A garrisonlike naval academy would grace the bank of the Delaware River in Bristol. A bronze replica of the colonel on horseback would survey the boys who traversed the integrated campus. Embossed on their brass buttons would be the name of McKee, said to be the richest African American at his death in 1902.
History did not quite unfold according to McKee’s plan.
Today, McKee remains an obscure giant of Philadelphia history, a businessman whose achievements in life have been at least matched by his contribution in death.
He is responsible for considerably more than 1,000 scholarships given to fatherless boys during the last 57 years, according to the administrator of a trust he endowed. In the last 10 years alone, the McKee Scholarships have funded almost $4 million for the postsecondary education of 239 young men.
And yet for 89 years, he lay in an unmarked grave; not the brick-and-marble family vault he ordered in his will, not even in his original plot.
McKee wrote his will almost two years before his death, drafting exactly how he wanted to be remembered. But even with a fortune estimated at $2 million, in death he quickly lost control of events.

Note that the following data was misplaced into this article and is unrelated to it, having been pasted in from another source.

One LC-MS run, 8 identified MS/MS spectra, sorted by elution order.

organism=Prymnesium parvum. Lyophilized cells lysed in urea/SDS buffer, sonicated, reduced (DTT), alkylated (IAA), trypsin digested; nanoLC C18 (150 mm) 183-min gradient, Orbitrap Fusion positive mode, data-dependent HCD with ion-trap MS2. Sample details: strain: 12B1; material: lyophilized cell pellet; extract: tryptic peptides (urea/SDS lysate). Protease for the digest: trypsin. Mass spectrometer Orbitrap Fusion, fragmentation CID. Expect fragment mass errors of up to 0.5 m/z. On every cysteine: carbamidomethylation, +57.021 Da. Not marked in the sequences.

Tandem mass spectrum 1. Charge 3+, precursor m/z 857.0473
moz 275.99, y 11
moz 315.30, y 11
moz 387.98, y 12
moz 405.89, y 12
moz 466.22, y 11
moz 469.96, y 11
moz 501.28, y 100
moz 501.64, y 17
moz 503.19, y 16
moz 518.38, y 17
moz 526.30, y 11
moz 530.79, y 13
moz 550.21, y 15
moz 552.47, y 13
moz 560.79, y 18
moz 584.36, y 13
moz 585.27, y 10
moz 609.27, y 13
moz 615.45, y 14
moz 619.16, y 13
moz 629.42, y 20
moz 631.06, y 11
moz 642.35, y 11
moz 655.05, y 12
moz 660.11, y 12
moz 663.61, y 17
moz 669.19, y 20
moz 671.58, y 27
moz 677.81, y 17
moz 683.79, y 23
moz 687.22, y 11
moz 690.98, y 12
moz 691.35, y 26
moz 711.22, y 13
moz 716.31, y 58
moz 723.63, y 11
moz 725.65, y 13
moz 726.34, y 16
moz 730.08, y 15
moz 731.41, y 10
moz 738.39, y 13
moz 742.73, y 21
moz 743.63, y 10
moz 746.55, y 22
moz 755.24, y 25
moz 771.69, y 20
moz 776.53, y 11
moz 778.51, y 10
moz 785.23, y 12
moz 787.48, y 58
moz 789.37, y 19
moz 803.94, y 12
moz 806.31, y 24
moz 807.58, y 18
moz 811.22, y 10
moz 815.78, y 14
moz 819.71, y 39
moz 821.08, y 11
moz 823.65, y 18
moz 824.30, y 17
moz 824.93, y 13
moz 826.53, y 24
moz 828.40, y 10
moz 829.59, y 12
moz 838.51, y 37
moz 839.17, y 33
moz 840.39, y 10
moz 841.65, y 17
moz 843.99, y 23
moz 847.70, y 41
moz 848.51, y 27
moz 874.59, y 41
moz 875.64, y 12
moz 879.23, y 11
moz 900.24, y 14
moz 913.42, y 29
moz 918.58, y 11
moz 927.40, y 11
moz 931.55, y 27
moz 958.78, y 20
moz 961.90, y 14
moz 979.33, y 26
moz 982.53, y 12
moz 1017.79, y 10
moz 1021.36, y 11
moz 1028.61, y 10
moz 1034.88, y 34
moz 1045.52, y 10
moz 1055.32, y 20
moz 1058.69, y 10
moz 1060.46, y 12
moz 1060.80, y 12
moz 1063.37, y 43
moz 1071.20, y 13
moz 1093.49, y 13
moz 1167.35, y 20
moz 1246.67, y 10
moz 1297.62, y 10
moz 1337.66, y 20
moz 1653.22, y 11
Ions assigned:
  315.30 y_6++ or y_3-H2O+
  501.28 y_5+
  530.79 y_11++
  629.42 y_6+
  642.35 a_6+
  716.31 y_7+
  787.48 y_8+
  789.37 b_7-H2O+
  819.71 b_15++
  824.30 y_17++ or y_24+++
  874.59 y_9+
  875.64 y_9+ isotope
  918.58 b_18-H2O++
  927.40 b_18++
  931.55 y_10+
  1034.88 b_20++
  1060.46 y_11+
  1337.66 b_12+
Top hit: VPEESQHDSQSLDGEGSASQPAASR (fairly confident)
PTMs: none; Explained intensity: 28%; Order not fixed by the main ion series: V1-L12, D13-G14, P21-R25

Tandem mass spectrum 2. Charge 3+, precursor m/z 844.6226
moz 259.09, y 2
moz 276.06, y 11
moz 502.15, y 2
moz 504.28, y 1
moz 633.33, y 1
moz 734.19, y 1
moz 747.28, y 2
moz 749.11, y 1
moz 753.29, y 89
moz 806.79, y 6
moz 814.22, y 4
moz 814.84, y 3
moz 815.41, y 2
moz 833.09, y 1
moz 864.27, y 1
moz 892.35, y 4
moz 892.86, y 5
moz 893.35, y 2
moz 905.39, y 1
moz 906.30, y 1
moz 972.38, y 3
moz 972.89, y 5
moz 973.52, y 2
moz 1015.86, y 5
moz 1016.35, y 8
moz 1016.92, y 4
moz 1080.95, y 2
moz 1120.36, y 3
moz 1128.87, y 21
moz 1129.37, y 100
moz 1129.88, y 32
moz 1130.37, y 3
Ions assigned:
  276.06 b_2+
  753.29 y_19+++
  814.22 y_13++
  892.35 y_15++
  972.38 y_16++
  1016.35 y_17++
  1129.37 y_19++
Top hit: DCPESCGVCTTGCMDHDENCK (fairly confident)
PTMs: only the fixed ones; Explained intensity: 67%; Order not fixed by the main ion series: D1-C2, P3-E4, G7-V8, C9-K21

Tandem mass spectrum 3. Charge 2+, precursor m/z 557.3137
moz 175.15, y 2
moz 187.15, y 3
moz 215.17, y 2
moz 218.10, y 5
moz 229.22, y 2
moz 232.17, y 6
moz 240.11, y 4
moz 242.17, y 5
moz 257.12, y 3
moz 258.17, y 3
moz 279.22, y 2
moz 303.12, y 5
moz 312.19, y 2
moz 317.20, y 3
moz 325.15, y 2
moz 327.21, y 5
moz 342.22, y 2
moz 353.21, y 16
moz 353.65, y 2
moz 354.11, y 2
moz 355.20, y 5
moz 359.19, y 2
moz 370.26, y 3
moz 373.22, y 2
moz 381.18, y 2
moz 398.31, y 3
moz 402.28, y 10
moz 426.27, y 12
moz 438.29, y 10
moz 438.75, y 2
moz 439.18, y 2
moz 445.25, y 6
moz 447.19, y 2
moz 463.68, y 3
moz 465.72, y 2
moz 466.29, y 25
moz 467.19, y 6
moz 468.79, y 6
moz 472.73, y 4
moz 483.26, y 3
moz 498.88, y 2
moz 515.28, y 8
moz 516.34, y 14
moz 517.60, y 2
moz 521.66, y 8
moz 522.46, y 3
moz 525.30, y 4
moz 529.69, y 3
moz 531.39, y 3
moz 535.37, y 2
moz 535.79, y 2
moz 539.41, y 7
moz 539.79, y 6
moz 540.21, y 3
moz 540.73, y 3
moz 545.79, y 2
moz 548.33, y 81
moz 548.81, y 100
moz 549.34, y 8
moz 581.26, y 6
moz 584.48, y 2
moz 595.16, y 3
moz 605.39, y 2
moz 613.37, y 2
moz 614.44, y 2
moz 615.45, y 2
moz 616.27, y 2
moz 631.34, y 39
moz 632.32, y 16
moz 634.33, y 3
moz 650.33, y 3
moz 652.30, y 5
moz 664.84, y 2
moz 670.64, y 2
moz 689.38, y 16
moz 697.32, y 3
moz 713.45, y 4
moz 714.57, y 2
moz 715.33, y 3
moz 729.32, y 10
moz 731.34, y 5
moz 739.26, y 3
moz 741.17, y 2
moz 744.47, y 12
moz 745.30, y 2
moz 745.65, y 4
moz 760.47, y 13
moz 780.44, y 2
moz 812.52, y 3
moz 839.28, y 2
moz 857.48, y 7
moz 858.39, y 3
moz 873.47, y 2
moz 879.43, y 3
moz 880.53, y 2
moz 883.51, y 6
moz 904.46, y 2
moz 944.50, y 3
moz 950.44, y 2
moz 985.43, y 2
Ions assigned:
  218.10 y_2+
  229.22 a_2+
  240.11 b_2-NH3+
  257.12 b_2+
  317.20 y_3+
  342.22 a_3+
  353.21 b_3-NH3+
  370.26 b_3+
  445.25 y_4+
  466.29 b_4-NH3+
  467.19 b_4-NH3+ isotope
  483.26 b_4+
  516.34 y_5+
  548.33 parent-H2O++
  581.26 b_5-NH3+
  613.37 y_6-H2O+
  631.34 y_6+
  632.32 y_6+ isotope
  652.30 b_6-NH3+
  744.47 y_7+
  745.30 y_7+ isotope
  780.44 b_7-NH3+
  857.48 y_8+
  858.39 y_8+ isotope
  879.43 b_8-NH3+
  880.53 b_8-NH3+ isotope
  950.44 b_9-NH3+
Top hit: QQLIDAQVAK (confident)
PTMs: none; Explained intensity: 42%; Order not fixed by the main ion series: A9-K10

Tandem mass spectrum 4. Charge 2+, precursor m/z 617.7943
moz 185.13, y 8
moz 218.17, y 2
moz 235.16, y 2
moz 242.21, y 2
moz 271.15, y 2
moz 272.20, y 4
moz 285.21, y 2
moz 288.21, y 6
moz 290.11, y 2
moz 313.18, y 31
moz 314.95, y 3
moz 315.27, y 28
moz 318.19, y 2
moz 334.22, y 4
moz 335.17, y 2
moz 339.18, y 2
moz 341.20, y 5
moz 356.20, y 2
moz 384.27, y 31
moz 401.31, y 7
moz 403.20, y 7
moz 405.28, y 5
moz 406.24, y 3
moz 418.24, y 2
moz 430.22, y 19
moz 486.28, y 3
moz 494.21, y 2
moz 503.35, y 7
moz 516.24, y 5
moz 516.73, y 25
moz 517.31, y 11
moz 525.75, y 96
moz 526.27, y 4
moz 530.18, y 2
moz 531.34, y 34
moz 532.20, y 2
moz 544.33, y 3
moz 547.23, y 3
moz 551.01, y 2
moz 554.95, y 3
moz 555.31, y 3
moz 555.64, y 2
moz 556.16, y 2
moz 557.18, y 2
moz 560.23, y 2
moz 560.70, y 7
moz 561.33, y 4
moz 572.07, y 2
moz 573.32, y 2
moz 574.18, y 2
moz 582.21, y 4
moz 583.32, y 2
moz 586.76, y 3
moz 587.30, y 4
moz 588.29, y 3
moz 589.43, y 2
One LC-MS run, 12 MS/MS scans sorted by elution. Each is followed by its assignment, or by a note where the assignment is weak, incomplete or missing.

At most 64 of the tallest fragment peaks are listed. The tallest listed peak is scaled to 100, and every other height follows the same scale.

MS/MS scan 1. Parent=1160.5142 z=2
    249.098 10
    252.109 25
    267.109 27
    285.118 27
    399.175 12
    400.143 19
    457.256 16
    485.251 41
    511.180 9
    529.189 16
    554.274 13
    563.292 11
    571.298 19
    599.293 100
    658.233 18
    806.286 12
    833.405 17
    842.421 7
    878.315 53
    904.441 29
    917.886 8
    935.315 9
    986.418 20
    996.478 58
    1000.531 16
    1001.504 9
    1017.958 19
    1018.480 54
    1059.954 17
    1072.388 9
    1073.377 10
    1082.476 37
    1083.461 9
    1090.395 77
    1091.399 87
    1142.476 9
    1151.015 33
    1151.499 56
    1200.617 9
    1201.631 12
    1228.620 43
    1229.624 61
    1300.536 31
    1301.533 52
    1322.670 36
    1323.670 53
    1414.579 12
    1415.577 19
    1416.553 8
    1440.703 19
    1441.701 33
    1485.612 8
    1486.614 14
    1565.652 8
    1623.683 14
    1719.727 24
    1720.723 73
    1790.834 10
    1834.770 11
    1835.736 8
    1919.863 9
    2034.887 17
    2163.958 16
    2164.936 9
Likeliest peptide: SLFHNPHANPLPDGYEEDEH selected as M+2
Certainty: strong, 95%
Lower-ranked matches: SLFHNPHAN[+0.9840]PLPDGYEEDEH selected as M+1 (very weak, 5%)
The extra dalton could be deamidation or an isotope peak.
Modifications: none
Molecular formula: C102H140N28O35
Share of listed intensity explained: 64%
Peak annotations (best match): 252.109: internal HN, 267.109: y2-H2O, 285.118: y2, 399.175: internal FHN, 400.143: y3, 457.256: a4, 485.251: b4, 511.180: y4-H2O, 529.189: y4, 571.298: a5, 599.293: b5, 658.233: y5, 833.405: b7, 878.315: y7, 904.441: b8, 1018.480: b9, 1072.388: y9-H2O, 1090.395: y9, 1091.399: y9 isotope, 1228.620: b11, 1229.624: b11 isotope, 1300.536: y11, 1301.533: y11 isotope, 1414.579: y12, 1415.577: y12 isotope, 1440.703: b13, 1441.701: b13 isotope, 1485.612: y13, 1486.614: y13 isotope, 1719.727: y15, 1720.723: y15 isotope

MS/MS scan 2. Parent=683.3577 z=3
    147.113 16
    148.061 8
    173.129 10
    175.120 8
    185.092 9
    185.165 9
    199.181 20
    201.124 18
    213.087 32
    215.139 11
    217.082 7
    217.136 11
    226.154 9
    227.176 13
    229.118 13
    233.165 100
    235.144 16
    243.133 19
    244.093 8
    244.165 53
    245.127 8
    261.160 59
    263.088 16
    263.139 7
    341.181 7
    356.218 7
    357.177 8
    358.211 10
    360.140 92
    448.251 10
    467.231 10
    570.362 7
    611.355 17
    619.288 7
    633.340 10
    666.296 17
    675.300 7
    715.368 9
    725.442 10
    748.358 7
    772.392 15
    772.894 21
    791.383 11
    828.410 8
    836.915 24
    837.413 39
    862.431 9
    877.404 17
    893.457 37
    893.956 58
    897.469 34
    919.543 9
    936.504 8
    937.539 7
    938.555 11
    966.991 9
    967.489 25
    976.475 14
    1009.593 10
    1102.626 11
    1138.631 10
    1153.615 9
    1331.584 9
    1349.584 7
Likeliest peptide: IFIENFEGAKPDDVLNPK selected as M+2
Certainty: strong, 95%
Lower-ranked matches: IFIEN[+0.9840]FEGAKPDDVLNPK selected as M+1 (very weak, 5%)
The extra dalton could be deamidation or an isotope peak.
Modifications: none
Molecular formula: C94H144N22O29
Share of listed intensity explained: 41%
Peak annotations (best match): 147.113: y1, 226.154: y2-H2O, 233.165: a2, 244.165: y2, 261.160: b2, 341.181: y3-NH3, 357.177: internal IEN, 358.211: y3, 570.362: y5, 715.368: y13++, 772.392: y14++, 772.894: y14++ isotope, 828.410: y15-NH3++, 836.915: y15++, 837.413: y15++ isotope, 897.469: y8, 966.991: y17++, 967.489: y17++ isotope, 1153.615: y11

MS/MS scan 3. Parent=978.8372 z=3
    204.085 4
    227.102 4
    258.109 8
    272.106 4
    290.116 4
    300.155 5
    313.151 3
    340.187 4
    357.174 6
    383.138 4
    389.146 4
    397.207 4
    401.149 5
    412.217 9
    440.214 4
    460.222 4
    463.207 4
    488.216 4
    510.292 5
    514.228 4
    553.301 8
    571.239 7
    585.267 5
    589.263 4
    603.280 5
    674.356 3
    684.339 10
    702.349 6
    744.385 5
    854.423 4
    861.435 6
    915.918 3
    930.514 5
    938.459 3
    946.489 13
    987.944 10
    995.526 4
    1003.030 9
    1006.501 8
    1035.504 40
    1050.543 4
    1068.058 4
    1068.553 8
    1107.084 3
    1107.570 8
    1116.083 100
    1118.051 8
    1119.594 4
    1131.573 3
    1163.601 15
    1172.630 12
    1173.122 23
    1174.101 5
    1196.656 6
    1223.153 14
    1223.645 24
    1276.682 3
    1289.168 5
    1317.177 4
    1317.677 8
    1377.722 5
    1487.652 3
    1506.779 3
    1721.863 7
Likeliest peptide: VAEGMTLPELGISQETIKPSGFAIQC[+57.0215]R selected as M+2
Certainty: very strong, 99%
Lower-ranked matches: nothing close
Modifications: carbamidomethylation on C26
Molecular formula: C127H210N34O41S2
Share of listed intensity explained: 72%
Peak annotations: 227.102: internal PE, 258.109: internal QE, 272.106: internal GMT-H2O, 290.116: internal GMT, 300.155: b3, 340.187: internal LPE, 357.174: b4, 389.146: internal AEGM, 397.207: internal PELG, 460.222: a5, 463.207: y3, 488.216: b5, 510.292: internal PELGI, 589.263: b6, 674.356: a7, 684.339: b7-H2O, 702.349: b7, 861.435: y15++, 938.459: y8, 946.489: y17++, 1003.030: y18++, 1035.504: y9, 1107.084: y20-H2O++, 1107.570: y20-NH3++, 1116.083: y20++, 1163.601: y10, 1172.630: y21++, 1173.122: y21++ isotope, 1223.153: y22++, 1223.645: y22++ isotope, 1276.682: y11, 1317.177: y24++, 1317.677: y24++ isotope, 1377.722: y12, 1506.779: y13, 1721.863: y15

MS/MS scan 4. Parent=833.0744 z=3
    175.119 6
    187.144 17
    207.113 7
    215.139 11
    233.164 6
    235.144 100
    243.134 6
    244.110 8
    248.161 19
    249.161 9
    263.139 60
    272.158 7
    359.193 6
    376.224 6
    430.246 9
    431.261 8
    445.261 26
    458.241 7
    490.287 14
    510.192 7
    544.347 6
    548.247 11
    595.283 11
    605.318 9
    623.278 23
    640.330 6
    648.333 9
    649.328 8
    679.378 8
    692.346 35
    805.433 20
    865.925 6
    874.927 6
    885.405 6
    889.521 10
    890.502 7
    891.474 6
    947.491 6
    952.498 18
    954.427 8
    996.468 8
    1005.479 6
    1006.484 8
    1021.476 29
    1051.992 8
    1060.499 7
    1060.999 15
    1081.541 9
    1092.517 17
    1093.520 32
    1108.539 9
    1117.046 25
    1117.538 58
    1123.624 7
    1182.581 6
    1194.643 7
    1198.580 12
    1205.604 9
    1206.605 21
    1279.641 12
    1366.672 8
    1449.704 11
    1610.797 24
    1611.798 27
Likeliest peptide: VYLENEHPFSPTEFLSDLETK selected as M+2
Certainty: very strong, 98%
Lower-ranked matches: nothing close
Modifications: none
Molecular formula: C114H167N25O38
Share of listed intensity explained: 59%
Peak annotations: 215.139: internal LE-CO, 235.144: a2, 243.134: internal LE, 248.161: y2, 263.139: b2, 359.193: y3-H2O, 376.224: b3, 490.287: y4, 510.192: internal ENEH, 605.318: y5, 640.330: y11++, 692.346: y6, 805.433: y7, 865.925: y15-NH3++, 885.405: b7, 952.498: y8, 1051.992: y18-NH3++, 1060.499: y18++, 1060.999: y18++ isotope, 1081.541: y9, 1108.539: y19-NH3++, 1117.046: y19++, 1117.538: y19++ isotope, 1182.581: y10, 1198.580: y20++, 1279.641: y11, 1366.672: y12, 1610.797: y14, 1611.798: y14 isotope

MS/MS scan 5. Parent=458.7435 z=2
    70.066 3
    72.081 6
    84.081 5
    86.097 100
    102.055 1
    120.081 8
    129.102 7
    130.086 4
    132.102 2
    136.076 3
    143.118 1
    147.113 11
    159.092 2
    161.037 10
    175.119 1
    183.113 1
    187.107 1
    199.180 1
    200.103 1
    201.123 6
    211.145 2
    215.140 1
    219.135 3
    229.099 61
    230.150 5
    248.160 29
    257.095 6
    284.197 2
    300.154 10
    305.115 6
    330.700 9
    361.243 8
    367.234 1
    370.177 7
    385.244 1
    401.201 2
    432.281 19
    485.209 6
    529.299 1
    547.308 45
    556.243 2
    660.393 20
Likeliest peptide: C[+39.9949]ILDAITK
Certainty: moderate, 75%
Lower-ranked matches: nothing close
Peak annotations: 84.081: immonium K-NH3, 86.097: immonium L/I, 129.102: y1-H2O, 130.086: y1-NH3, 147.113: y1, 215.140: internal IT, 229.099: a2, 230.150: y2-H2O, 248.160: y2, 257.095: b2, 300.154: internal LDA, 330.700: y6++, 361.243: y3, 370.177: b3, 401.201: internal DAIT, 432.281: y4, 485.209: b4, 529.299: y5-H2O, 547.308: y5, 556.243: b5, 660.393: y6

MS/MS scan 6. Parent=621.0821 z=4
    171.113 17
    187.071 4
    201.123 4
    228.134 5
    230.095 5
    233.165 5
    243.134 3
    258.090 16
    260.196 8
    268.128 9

Born in Alexandria, Va., McKee made his way at 21 to Philadelphia in the early 1840s.
He initially found work in a livery stable and then a restaurant at Eighth and Market Streets owned by James Prosser, a well-known African American caterer. McKee married Prosser’s daughter Emeline, and ran the restaurant until 1866, before he started buying property throughout Philadelphia.
At his death, his holdings were an empire: more than 300 rental houses in the city, as well as his own house at 1030 Lombard St., an estate in Bristol Township, Bucks County, and several hundred thousand acres throughout West Virginia, Georgia, and Kentucky. Continue reading “Colonel John McKee, Unsung Hero of Fatherless Boys in Need Of Scholarships, Finally Gets Tombstone”